French Charte Constitutionnelle [Constitutional Charter] of 1830

Historical Context Essay

Ian Morrison (Independent Scholar - Europe)
Download PDF Add to Bookshelf Report an Error

In July 1830, King Charles X tried to evade parliamentary opposition by governing through ordinances. Public order collapsed, and he abdicated in favour of his five-year-old grandson, Henri. However, the lower House of parliament, the Chambre des députés, declared the throne vacant and offered it conditionally to Louis-Philippe, duc d’Orléans, and his male descendants. The upper House, the Chambre des pairs, acquiesced. The condition was that Louis-Philippe and his eventual successors swear to observe the


of 1814, as now revised by parliament. Louis-Philippe took the oath on 9 August. Parliament, having made the monarchy ‘elective’ to resolve this crisis, intended the hereditary principle to return with the new dynasty.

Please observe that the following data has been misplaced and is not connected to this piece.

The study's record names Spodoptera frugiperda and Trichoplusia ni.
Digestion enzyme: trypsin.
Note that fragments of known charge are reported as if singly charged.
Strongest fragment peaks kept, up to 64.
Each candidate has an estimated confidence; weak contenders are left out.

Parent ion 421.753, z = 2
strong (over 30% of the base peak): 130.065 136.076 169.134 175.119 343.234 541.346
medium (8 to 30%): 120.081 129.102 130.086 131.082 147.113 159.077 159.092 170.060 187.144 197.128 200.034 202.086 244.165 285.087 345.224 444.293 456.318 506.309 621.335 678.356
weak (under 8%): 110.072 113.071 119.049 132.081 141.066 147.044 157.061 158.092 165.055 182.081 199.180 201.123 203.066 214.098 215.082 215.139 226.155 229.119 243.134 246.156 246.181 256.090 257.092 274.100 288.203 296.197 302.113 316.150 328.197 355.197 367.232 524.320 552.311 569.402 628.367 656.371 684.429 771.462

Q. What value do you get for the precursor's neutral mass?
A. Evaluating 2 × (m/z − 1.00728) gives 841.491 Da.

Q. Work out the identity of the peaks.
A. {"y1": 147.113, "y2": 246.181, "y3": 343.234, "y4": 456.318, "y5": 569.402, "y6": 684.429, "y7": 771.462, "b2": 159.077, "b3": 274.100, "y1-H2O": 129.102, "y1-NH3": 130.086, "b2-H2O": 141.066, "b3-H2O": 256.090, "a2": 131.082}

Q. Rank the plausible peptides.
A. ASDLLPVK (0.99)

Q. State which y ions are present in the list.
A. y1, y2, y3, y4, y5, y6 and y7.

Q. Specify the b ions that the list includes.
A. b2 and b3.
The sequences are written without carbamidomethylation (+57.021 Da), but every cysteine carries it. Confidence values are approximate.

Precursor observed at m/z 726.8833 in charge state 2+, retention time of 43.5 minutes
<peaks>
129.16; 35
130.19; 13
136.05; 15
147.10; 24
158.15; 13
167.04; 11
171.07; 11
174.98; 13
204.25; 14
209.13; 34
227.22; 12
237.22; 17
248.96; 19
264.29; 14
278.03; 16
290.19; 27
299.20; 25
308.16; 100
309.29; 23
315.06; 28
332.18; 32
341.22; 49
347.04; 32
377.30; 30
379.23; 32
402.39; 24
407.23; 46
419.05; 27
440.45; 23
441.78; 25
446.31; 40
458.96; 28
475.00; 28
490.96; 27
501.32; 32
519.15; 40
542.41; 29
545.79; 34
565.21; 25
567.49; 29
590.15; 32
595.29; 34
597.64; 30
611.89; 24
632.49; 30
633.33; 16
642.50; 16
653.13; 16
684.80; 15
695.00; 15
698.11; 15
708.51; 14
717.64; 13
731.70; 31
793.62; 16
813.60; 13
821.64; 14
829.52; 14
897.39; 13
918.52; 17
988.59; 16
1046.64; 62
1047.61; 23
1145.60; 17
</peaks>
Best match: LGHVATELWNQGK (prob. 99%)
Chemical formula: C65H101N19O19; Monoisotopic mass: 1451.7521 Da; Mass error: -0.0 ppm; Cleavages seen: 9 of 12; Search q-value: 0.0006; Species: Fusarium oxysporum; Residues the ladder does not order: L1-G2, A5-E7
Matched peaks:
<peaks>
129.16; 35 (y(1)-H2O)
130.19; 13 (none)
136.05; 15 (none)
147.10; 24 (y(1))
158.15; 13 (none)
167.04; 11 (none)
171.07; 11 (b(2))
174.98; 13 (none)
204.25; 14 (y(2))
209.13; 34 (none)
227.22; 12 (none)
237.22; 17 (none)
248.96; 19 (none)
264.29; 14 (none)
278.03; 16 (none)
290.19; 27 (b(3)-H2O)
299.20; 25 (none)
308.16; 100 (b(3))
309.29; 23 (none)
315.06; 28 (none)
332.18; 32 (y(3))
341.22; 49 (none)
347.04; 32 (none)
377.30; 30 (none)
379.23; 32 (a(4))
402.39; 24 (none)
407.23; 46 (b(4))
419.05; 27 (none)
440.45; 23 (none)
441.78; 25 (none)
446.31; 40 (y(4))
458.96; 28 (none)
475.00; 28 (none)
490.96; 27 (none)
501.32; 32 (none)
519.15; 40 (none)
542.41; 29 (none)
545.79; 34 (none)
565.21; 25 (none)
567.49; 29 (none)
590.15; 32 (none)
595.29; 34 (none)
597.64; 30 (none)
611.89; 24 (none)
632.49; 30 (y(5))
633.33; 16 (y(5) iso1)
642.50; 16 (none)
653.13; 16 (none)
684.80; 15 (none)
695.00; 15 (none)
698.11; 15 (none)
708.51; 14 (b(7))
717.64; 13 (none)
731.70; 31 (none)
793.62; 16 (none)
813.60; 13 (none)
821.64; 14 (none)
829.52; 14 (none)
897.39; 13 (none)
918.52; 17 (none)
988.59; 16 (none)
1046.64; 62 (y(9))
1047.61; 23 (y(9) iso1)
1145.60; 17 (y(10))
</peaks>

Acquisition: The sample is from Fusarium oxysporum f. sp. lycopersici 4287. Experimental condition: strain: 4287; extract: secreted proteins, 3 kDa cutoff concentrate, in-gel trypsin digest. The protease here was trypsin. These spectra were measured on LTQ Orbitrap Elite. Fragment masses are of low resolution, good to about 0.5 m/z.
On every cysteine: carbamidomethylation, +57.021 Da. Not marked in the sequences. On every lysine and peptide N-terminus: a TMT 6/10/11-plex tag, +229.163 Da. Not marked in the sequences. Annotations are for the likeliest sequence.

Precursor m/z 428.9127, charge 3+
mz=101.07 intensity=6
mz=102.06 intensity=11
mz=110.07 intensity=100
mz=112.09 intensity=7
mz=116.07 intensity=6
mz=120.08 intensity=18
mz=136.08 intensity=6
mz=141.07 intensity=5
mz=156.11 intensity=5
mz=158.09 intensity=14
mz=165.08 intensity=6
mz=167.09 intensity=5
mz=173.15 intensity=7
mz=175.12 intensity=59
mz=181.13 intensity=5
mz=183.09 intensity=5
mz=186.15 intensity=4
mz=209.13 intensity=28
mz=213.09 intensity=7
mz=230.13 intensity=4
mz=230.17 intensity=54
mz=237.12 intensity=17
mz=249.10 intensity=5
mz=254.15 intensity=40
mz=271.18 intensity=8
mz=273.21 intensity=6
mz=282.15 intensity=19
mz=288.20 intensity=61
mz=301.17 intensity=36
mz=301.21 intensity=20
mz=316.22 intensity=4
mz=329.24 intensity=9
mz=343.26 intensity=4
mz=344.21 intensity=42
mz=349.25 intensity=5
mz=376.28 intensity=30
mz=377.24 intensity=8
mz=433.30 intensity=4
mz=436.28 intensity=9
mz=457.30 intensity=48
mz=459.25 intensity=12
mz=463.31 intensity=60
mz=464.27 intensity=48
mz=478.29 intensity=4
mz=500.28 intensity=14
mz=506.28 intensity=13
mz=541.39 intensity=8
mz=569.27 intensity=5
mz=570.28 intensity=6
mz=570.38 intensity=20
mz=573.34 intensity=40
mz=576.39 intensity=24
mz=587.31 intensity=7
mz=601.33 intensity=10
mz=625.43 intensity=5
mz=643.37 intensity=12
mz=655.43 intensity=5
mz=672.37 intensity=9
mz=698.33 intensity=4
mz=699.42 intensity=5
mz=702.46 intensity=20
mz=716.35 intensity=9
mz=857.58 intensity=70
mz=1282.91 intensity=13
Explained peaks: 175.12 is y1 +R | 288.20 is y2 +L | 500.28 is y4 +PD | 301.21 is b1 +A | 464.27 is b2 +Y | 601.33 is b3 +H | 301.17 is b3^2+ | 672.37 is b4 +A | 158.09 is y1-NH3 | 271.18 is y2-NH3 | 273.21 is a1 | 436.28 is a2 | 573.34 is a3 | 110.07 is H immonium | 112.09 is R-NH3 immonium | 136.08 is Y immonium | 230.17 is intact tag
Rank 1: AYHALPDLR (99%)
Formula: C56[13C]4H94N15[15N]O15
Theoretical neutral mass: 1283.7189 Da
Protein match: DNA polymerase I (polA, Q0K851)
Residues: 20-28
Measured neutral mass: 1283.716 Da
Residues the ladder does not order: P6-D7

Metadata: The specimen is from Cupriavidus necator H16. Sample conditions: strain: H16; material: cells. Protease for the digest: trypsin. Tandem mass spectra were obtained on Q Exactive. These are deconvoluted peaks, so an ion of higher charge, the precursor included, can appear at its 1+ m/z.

Three major revisions to the Charte

504 words

Citation: Morrison, Ian. "French Charte Constitutionnelle [Constitutional Charter] of 1830". The Literary Encyclopedia. First published 09 February 2024 [, accessed 04 March 2024.]

19759 French Charte Constitutionnelle [Constitutional Charter] of 1830 2 Historical context notes are intended to give basic and preliminary information on a topic. In some cases they will be expanded into longer entries as the Literary Encyclopedia evolves.

Save this article

If you need to create a new bookshelf to save this article in, please make sure that you are logged in, then go to your 'Account' here

Leave Feedback

The Literary Encyclopedia is a living community of scholars. We welcome comments which will help us improve.